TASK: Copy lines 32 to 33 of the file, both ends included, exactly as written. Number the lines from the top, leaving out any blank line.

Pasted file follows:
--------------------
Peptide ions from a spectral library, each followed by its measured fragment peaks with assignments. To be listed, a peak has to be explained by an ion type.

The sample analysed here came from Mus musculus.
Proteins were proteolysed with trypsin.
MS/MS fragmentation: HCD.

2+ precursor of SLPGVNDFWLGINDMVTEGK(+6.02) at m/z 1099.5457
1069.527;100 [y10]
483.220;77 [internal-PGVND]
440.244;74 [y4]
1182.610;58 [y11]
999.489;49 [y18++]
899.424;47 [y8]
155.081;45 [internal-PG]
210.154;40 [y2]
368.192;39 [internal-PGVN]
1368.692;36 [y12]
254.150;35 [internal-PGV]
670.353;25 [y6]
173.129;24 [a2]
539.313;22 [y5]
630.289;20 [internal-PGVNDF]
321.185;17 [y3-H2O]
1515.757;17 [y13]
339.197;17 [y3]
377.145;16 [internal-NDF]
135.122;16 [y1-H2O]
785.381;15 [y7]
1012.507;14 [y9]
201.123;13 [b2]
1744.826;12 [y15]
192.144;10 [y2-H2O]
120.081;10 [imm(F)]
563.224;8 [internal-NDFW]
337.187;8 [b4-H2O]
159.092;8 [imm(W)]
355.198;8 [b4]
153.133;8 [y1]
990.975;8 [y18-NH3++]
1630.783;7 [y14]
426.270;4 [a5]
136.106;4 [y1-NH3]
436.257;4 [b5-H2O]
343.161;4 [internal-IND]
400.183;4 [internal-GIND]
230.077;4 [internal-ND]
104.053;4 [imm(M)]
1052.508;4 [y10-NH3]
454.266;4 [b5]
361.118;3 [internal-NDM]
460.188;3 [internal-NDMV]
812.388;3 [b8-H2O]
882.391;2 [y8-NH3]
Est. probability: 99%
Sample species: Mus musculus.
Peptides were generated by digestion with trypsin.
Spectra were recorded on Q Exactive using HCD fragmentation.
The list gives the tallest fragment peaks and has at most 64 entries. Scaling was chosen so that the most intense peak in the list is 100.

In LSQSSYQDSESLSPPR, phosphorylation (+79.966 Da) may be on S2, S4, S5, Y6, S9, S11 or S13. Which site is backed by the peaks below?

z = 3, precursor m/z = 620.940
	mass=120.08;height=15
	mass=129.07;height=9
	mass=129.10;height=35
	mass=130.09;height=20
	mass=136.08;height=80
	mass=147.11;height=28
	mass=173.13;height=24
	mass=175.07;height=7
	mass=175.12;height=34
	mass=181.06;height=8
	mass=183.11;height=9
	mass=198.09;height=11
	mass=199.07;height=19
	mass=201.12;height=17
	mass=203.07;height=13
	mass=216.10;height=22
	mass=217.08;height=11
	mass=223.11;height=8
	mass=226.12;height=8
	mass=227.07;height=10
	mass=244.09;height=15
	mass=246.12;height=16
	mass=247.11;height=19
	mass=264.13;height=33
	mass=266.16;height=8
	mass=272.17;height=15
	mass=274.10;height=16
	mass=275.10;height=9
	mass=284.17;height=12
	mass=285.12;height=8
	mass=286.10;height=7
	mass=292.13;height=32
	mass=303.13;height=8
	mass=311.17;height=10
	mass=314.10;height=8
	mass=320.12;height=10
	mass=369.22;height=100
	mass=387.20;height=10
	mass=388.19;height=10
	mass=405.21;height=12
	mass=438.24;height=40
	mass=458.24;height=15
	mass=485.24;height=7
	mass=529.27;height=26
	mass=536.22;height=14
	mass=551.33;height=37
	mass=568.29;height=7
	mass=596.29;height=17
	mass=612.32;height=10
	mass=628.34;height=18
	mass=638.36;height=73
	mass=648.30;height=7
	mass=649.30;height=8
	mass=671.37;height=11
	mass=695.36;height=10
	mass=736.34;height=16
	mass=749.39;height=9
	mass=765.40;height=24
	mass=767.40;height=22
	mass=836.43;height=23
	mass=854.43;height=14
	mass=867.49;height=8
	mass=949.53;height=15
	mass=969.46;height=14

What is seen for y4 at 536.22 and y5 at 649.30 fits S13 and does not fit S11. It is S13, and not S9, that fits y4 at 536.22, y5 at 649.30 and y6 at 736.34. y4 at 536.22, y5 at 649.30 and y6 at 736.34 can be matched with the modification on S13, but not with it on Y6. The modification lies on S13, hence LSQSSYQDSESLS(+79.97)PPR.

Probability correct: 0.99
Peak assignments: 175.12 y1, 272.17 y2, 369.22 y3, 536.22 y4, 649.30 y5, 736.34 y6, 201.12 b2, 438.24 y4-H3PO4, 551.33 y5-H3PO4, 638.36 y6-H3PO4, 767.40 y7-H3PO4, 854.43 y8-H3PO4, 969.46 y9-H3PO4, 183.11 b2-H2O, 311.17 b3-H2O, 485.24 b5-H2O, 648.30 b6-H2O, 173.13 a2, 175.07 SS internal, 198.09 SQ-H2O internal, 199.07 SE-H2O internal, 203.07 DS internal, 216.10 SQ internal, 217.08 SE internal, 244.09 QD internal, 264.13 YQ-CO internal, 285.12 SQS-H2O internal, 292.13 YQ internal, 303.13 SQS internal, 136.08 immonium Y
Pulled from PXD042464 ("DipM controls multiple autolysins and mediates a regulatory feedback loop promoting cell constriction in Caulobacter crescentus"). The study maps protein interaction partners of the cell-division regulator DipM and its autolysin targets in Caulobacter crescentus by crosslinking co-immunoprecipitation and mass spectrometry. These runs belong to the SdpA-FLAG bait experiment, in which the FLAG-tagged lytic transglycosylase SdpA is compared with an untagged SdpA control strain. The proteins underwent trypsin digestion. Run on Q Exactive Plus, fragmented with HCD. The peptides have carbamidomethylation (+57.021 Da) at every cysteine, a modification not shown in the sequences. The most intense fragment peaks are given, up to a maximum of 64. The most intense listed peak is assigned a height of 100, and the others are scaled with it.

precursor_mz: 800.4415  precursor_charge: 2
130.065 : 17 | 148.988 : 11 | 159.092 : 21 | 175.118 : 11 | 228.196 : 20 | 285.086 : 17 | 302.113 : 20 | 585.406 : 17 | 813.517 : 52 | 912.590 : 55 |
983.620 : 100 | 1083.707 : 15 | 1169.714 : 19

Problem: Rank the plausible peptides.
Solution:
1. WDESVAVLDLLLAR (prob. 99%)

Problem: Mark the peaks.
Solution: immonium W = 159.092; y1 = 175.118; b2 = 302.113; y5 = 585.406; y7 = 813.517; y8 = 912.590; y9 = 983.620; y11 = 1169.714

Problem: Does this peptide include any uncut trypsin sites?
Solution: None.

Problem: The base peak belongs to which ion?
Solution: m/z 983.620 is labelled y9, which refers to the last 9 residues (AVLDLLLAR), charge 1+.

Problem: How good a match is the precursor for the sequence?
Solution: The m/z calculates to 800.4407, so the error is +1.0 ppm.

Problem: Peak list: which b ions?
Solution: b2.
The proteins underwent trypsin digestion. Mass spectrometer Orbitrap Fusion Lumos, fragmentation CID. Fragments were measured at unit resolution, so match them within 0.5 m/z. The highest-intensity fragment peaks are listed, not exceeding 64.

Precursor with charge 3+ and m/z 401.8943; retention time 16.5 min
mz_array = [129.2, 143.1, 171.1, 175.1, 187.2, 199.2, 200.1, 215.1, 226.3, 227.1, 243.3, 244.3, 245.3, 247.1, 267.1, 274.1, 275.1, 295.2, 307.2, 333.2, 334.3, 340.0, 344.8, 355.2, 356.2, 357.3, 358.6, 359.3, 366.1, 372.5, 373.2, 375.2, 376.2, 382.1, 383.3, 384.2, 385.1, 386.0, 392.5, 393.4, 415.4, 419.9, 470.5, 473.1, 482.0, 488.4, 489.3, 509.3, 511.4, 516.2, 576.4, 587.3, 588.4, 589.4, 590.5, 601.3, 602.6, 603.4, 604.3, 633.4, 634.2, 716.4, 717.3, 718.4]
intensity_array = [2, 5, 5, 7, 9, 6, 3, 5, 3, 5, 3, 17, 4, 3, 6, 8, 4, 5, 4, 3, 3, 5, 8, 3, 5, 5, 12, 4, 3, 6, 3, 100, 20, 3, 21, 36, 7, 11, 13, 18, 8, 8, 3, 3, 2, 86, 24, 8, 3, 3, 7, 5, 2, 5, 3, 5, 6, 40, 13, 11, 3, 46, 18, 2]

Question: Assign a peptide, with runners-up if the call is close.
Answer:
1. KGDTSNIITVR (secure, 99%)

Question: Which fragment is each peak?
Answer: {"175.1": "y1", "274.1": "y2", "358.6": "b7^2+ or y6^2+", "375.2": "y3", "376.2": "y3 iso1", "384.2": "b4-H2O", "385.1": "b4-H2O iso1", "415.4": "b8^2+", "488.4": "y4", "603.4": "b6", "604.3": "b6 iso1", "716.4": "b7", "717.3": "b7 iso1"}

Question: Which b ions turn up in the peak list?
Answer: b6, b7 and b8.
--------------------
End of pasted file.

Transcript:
563.224;8 [internal-NDFW]
337.187;8 [b4-H2O]